As consumers, we’ve been taught to trust the padlock icon that appears on the address bar of our browsers. We’re told it’s a sign our communication with a website is safe. But an incident this week involving Google and a Turkish security company belies that notion.
The company, TurkTrust, revealed this week that in August 2011 it accidentally issued to two master keys to two “entities.” Master keys, which are called intermediate certificates, allow the entities to create digital certificates for any domain on the Internet.
Digital certificates are actually encryption keys used to verify a website is what it says it is. The certificate for your bank, for example, verifies to your browser that you’re actually talking to your bank when you do online banking.
Certificates are used to encrypt information between you and a website, too. That’s what the green padlock on your browser’s address bar means. The browser is communicating with the website using Secure Sockets Layer, after verification of its authenticity.
An Internet miscreant with a bogus certificate who can intercept communication between you and a trusted website can fool your browser into believing it’s communicating with the trusted site and hijack your communication. That’s called a “man in the middle attack” because the thief sits between you and the trusted site.
Error fixed, problem continues
TurkTust’s mistake was discovered by Google on Christmas Eve by a feature it has in its Chrome browser platform that raises a red flag to Google when someone tries to use the platform with an unauthorized certificate.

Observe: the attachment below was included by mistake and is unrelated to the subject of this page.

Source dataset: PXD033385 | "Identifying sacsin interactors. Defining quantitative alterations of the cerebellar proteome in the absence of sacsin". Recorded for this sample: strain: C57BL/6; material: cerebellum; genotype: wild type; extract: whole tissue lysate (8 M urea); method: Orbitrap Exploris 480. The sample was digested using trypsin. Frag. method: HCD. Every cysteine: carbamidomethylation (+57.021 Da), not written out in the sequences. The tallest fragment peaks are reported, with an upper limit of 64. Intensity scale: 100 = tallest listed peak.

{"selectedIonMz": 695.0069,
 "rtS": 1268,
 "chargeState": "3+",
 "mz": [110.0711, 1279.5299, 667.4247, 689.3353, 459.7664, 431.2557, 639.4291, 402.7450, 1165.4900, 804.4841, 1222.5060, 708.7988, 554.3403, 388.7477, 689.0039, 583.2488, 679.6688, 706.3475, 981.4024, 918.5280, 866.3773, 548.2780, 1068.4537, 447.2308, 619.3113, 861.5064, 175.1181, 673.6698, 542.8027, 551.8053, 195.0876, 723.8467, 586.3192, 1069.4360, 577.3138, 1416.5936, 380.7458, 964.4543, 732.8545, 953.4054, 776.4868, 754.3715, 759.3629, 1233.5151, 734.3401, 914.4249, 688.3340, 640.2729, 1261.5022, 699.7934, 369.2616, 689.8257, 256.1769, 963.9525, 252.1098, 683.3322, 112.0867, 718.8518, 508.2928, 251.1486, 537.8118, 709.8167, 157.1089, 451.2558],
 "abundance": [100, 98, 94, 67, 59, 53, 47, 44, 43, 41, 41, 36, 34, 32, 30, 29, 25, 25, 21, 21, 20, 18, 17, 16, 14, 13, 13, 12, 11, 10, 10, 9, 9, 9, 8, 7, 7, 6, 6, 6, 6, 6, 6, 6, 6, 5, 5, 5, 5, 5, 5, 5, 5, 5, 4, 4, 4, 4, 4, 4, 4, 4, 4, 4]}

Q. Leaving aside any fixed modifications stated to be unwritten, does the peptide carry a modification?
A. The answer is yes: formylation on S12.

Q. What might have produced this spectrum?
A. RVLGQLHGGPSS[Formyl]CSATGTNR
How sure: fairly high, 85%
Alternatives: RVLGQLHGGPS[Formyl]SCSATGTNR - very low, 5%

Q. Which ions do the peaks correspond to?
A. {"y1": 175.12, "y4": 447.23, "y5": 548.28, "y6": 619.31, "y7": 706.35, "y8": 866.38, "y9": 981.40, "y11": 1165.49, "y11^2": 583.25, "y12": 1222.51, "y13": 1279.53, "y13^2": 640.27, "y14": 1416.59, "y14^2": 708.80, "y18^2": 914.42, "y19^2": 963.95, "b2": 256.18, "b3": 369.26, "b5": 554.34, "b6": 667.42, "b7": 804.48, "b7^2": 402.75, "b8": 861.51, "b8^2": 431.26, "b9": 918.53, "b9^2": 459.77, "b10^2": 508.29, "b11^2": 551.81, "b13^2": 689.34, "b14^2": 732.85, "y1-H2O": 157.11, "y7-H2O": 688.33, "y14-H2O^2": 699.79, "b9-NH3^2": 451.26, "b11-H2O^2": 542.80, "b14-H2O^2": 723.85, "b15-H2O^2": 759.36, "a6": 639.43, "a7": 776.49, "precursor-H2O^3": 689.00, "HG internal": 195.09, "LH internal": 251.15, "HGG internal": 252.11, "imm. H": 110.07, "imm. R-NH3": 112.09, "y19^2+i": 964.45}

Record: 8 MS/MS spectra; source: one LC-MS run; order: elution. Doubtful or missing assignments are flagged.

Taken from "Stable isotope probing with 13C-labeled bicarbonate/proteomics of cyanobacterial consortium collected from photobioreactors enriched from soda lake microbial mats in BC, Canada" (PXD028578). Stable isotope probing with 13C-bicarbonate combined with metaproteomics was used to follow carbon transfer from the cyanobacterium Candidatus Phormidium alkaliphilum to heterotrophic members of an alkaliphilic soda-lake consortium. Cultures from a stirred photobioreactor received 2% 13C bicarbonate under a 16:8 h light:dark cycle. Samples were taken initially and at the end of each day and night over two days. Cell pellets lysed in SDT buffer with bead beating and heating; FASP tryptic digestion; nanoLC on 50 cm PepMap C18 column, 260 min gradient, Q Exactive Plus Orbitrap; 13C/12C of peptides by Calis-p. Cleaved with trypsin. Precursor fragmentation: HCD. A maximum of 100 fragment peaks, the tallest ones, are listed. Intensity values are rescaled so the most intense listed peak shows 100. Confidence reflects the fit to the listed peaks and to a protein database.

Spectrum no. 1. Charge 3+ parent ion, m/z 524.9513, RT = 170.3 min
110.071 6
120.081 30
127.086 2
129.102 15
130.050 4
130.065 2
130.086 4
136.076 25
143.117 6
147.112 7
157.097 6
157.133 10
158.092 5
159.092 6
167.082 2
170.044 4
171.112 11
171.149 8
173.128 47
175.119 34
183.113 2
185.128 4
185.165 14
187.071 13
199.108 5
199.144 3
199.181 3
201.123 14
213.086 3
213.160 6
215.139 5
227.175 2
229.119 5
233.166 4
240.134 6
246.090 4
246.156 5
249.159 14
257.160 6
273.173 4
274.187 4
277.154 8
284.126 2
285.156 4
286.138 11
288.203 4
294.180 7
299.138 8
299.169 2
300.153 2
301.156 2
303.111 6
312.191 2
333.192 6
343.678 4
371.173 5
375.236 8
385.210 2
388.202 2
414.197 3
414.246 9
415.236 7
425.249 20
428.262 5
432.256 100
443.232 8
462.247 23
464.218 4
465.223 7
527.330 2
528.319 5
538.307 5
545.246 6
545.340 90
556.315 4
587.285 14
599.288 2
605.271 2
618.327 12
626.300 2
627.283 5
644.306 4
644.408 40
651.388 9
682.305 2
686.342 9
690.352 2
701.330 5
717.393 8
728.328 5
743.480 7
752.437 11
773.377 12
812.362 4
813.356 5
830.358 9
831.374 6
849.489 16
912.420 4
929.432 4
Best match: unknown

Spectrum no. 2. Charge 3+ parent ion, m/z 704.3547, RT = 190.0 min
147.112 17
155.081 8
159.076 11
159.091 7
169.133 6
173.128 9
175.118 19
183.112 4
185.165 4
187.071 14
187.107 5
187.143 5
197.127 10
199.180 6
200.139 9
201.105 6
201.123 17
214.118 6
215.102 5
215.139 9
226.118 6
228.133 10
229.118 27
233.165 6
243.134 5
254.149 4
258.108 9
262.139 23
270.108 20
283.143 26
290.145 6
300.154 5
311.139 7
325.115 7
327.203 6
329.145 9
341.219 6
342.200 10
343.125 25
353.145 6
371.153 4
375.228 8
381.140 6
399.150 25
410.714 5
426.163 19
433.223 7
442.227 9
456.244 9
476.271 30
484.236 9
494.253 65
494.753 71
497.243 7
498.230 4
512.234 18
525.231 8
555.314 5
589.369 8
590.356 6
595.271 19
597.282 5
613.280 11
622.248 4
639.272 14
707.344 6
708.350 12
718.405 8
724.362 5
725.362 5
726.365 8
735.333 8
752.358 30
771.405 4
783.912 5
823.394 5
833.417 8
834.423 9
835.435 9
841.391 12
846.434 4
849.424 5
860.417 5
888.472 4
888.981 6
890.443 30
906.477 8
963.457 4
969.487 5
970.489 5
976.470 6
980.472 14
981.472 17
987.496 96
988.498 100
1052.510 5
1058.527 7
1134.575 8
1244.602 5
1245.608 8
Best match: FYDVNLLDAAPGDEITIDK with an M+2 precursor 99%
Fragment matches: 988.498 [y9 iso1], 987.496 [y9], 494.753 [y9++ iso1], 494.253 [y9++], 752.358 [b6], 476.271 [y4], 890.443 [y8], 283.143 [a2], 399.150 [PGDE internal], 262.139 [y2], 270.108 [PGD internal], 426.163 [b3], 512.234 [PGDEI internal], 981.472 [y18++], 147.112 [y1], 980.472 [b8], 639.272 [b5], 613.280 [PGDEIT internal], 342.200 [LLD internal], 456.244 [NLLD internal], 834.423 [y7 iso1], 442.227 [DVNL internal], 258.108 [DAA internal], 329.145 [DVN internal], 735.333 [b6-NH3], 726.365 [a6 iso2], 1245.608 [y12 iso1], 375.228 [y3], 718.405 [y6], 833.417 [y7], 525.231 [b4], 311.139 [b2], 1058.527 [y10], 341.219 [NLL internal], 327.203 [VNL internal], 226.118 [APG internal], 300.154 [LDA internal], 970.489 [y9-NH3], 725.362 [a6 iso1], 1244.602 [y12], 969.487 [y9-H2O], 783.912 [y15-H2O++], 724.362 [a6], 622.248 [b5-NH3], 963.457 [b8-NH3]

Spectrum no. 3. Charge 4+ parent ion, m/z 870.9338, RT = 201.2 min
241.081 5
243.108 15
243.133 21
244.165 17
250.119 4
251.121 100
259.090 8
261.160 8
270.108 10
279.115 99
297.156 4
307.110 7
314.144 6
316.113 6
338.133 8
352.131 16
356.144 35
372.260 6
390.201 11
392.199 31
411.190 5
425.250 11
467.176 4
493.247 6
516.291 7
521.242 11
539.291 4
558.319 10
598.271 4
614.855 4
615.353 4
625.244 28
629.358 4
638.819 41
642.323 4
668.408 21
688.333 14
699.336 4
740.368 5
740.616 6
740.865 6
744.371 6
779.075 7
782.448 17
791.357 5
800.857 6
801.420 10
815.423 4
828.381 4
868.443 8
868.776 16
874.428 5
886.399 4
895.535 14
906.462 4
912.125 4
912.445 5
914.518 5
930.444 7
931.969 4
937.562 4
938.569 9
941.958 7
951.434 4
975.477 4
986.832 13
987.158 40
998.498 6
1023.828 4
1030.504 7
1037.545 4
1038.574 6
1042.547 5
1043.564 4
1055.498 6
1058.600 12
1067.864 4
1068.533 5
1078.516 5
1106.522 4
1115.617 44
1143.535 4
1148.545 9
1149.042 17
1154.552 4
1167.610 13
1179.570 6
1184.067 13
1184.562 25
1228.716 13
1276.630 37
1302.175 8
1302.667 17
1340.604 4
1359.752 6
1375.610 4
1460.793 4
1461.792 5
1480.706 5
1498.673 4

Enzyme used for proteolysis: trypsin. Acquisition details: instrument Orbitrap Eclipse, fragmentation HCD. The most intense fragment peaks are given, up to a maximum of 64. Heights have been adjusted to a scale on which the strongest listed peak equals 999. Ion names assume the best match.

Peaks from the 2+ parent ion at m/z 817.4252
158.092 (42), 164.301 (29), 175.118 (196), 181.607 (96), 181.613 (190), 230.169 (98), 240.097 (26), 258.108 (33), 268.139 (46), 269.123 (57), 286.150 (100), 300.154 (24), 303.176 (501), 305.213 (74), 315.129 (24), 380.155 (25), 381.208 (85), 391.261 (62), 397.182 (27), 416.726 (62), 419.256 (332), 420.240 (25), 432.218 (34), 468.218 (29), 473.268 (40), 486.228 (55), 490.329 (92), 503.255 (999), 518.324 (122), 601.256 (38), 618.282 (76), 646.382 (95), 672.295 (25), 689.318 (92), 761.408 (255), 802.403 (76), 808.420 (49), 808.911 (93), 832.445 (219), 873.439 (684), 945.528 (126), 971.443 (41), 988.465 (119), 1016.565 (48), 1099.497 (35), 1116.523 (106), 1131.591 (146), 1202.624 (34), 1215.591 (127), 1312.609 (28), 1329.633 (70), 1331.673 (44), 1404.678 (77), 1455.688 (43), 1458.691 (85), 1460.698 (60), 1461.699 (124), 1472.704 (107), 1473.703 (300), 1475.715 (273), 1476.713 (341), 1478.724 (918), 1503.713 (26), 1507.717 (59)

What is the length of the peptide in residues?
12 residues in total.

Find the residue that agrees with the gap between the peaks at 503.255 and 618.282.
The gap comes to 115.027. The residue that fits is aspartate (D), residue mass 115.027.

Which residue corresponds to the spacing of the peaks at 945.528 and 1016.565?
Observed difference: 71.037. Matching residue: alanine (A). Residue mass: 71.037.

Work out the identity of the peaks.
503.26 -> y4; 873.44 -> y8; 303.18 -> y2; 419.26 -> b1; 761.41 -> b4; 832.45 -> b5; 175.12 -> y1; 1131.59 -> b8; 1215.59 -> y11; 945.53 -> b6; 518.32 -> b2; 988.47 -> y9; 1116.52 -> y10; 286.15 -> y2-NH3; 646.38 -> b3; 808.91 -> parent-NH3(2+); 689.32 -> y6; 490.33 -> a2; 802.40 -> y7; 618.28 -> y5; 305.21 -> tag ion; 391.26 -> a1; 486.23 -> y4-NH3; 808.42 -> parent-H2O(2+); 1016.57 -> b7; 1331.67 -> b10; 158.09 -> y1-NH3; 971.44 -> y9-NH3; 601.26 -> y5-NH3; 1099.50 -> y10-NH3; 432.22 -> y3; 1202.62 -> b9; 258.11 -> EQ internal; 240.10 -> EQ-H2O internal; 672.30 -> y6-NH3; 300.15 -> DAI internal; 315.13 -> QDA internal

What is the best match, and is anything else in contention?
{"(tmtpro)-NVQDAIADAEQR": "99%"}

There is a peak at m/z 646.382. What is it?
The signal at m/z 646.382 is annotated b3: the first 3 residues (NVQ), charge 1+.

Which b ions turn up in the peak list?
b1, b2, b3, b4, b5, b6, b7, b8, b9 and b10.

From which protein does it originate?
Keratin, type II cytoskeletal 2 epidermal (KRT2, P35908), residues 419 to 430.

After discovering the certificate problem, Google informed TurkTrust of the situation, as well as Microsoft and Mozilla, who have all modified their browser platforms to block rogue certificates created with the intermediate certificate authority.
This certificate snafu is just the latest sign that the existing system of issuing digital certificates needs mending. In March 2011, for example, a company affiliated with certificate issuing authority Comodo was breached and nine bogus certificates issued.
Later in the year, hackers breached a Dutch certificate authority, DigiNotar, and issued dozens of bogus certificates, including one for Google. The fallout from that incident put the company out of business.
Wanted: Next-gen security
A number of proposals have been aired to address the security problems surrounding certificates.
There’s Convergence. It allows a browser to get a second opinion about a certificate from a source chosen by a user. “It’s a brillant idea, but as soon as you get on a corporate network and you’re behind a proxy or behind a network translator, it can break,” Chet Wisniewski, a security advisor with Sophos, said in an interview.
There’s DNSSEC. It uses the domain naming resolution system—the system that turns the common names of websites into numbers—to create a trusted link between user and website. Not only is the system not easy to understand, but implementation could take years.
“The problem with DNSSEC is it requires implementing a new technology and a coordinated upgrade of infrastructure before we can take advantage of it,” Wisniewski said. “With the adoption rates that we’ve seen so far that means we won’t have a solution in place for ten or 15 years. That’s not good enough.”
They allow a website to amend an HTTP header to identify certificate authorities it trusts. A browser would store that information and only establish a connection to a website if it receives a certificate signed by a certificate authority trusted by the website.
The pinning proposals are the most likely to be adopted to cure the certificate problem, according to Wisniewski. “They could be adopted in short order,” he said. “They allow people who want to take advantage of advanced security to do so right away, but it doesn’t break any existing web browser that’s not updated.”
Whatever scheme browser makers adopt to address the certificate problem, they need to do it soon. Otherwise, snafus will continue to proliferate and trust on the Internet may be irreparably harmed.
John Mello writes on technology and cyber security for a number of online publications and is former managing editor of the Boston Business Journal and Boston Phoenix. Disclosure: He also writes for Hewlett-Packad's marketing website TechBeacon.